Of course I watched the Prince special last night! And, yes, I thought The Time stole the whole show, no doubt about it. But, we all know that I am a Prince fanatic through and through, so we really don’t need to rehash it. Instead, I would like to tackle something else in this opening to my entry today.
If you haven’t seen it, may I recommend the Netflix docuseries Remasterd? This is an excellent storytelling series that brings to light some forgotten tales in the rock world. Specifically, there is an episode entitled The Lion’s Share, which is about the famous song “The Lion Sleeps Tonight” and legendary South African rock journalist Rian Malan’s quest to get the descendants of the poor South African man who actually wrote the song a cut of the profits from this one-hit wonder. Things like this never ceased to amaze me how these musicians continue to be exploited by record company executives for their gain while the true creative forces are marginalized. And this whole situation seems to get magnified when the artist is a minority or a foreigner, especially if said artist is black.
Of course, the man who is historically recognized as the man who wrote the song is a deceased black man from the country of apartheid South Africa. And, despite having songwriting credit in South Africa, his contract was exploited by American businessmen for their benefit without him ever being involved in the process. Not only have different artists have recorded the song, including the great folk artist and fighter for social injustice Pete Seeger, The Tokens recorded the most famous version of the song, which lands on today’s countdown. In the years since this version’s release, the song has made many people vastly wealthy especially after the song’s inclusion in the classic Disney movie and soundtrack, The Lion King.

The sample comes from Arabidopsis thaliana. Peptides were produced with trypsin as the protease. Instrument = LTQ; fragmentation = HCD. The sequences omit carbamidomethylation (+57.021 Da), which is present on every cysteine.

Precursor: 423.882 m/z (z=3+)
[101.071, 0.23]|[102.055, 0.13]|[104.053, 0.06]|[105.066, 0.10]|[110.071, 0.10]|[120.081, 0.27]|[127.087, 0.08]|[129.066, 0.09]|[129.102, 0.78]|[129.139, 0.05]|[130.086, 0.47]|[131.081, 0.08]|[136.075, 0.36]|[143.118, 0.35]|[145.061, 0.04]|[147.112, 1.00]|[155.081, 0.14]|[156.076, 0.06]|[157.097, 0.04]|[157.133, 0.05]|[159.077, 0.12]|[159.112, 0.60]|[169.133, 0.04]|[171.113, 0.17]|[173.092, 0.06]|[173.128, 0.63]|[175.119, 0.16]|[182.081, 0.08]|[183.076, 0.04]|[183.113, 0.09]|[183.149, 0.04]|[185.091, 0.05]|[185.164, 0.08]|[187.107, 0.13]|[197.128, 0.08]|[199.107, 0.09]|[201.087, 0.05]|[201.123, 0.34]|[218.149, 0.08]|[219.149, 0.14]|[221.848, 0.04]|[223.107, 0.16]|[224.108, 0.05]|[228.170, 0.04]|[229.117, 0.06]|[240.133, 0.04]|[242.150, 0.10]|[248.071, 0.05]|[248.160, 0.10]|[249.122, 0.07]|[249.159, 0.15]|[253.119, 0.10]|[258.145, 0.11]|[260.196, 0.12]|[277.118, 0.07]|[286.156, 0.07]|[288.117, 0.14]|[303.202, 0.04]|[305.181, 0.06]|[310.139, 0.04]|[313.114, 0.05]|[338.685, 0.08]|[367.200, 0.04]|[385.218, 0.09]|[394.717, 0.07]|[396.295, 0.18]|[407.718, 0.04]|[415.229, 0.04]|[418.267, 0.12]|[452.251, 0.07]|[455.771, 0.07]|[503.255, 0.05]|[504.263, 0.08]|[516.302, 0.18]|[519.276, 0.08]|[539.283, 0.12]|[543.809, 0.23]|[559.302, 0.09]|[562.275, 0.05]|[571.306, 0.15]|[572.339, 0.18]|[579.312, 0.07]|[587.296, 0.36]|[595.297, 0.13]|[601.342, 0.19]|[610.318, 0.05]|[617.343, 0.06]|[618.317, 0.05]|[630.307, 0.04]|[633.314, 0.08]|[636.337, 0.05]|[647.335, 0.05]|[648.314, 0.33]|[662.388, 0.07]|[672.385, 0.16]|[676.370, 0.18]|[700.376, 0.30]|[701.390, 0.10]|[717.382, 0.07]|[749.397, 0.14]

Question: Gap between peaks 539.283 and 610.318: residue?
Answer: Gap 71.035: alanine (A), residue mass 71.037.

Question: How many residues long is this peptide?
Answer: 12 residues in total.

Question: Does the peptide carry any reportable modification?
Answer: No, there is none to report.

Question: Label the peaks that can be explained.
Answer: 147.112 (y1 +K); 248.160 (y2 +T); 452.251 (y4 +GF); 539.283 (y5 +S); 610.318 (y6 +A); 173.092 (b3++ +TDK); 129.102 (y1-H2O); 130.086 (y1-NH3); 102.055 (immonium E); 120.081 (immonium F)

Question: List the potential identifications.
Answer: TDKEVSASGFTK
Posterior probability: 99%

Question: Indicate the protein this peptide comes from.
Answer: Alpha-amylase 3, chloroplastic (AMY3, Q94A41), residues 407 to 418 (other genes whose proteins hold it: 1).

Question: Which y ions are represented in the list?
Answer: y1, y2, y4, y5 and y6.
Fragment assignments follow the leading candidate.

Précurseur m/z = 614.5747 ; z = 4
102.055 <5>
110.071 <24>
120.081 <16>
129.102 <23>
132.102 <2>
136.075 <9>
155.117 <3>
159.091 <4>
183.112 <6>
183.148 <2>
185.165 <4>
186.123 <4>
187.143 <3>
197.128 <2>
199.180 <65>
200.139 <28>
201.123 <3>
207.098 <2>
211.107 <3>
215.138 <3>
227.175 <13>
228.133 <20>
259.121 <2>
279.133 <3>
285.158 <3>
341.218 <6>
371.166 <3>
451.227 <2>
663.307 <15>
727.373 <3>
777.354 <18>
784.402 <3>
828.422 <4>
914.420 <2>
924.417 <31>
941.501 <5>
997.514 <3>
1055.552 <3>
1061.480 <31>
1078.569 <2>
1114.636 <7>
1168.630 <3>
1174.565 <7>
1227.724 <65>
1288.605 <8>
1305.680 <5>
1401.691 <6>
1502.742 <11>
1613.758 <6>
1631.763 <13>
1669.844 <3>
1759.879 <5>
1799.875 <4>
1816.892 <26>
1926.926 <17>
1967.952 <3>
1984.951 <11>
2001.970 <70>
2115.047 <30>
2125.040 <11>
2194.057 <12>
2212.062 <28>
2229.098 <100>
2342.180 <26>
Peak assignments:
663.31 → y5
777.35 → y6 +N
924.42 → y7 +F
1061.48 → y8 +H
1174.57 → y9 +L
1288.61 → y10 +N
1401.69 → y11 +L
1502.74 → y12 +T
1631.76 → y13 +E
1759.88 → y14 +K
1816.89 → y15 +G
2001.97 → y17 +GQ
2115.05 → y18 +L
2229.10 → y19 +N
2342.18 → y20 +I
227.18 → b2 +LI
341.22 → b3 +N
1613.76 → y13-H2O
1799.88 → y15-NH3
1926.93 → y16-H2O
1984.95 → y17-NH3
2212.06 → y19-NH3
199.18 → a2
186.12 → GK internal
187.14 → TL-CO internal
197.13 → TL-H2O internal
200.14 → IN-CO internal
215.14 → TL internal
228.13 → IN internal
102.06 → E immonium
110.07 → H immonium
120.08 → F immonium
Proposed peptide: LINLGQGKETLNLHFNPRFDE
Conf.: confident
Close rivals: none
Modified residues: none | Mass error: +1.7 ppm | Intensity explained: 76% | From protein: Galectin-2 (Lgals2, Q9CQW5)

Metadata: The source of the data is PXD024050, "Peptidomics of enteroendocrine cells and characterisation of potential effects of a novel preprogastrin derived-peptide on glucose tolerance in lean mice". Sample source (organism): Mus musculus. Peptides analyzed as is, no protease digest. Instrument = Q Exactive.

To this day, Malan continues to try to fight for the man’s descendants to receive a cut of the pie, which is substantial. And all of this continues as the originator of the song died in poverty, as well as his family members. It is an amazing story, and very emotionally charged if you have a heart. And I continue to be amazed how one of the wealthiest companies in the world continues to fight this whole process when the documentation shows who owns the songwriting rights. And, although I love this version of the song, it makes me mad, and sad, that the creator of the thing is not recognized nor included in on the profits.
If you are interested in the full story, which is much more fascinating and complete than my blurb, watch the episode. Nearly a year after watching it, I am still pissed off about the situation.
With that said, let’s get the countdown going.
60. Stan Getz & Astrud Gilberto – “The Girl from Ipanema” (1964). Who knew that a tune by a jazz great and sung by an unknown Brazilian hottie would have such a lasting impact on the world?
59. Men Without Hats – “The Safety Dance” (1983). My college friends probably will not believe this is ranked so low as I played it all the time back in the day. “You can dance if you want to, but if you don’t dance, and you won’t dance, then you’re no friend of mine.”
58. Devo – “Whip It” (1980). I’m cheating again! Spuds unite!
57. The Darkness – “I Believe in a Thing Called Love” (2003). My older son loved this song at the time. He thought they were the second coming of T. Rex. And, he was correct because The Darkness joins T. Rex as a one-hit wonder here in the States.
56. The Verve – “Bittersweet Symphony” (1997). This Britpop classic is, unfortunately, the only hit song The Verve had over here. But, what a song this is! And, don’t get me wound up about the songwriting credits on this one either, even though this one actually got rectified recently.